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Group Multimodal Prenatal Care and Postpartum Outcomes.

IMPORTANCE: An increasing body of evidence suggests equivalent if not improved postpartum outcomes of in-person group prenatal care compared with individual prenatal care. However, research is needed to evaluate outcomes of group multimodal prenatal care (GMPC), with groups delivered virtually in combination with individual in-person office appointments to collect vital signs and conduct other tests compared with individual multimodal prenatal care (IMPC) delivered through a combination of remotely delivered and in-person visits.

OBJECTIVE: To compare postpartum outcomes between GMPC and IMPC.

DESIGN, SETTING, AND PARTICIPANTS: A frequency-matched longitudinal cohort study was conducted at Kaiser Permanente Northern California, an integrated health care delivery system. Participants included 424 individuals who were pregnant (212 GMPC and 212 frequency-matched IMPC controls (matched on gestational age, race and ethnicity, insurance status, and maternal age) receiving prenatal care between August 17, 2020, and April 1, 2021. Participants completed a baseline survey before 14 weeks' gestation and a follow-up survey between 4 and 8 weeks post partum. Data analysis was performed from January 3, 2022, to March 4, 2024.

EXPOSURE: GMPC vs IMPC.

MAIN OUTCOME MEASURES: Validated instruments were used to ascertain postpartum psychosocial outcomes (stress, depression, anxiety) and perceived quality of prenatal care. Self-reported outcomes included behavioral outcomes (breastfeeding initiation, use of long-acting reversible contraception), satisfaction with prenatal care, and preparation for self and baby care after delivery. Primary analyses included all study participants in the final cohort. Three secondary dose-stratified analyses included individuals who attended at least 1 visit, 5 visits, and 70% of visits. Log-binomial regression and linear regression analyses were conducted.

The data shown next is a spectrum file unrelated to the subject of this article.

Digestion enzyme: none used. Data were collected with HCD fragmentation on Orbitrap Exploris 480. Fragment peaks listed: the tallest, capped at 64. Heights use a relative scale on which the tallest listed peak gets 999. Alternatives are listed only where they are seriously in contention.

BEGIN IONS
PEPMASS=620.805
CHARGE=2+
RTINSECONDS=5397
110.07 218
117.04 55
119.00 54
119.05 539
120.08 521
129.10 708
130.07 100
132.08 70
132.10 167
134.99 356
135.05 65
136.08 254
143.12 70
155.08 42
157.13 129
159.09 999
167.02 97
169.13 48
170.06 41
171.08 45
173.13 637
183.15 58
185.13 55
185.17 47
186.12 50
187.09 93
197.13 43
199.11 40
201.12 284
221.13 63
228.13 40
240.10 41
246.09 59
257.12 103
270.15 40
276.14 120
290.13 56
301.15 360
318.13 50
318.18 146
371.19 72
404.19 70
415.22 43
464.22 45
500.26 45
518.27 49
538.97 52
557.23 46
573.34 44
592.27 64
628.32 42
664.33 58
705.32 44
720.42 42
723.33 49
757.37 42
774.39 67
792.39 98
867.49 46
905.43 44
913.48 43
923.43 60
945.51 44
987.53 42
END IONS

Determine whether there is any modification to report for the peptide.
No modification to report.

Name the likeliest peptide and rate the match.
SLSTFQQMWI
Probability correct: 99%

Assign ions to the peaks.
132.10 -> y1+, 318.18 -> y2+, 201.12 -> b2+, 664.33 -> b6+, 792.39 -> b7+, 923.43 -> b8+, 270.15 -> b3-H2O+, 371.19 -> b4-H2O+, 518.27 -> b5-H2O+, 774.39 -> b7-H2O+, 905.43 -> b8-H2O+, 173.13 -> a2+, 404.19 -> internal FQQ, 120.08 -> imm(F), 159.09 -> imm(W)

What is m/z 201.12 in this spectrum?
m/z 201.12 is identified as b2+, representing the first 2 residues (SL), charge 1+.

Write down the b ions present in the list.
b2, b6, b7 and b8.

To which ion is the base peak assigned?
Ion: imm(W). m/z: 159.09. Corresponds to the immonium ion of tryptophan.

RESULTS: The final analytic cohort of 390 participants (95.6% follow-up rate of 408 singleton live births) was racially and ethnically diverse: 98 (25.1%) Asian/Pacific Islander, 88 (22.6%) Hispanic, 17 (4.4%) non-Hispanic Black, 161 (41.3%) non-Hispanic White, and 26 (6.7%) multiracial participants; median age was 32 (IQR, 30-35) years. In the primary analysis, after adjustment, GMPC was associated with a 21% decreased risk of perceived stress (adjusted risk ratio [ARR], 0.79; 95% CI, 0.67-0.94) compared with IMPC. Findings were consistent in the dose-stratified analyses. There were no significant differences between GMPC and IMPC for other psychosocial outcomes. While in the primary analyses there was no significant group differences in perceived quality of prenatal care (mean difference [MD], 0.01; 95% CI, -0.12 to 0.15) and feeling prepared to take care of baby at home (ARR, 1.09; 95% CI, 0.96-1.23), the dose-stratified analyses documented higher perceived quality of prenatal care (MD, 0.16; 95% CI, 0.01-0.31) and preparation for taking care of baby at home (ARR, 1.27; 95% CI, 1.13-1.43) for GMPC among those attending 70% of visits. No significant differences were noted in patient overall satisfaction with prenatal care and feeling prepared for taking care of themselves after delivery.

CONCLUSIONS: In this cohort study, equivalent and, in some cases, better outcomes were observed for GMPC compared with IMPC. Health care systems implementing multimodal models of care may consider incorporating virtual group prenatal care as a prenatal care option for patients.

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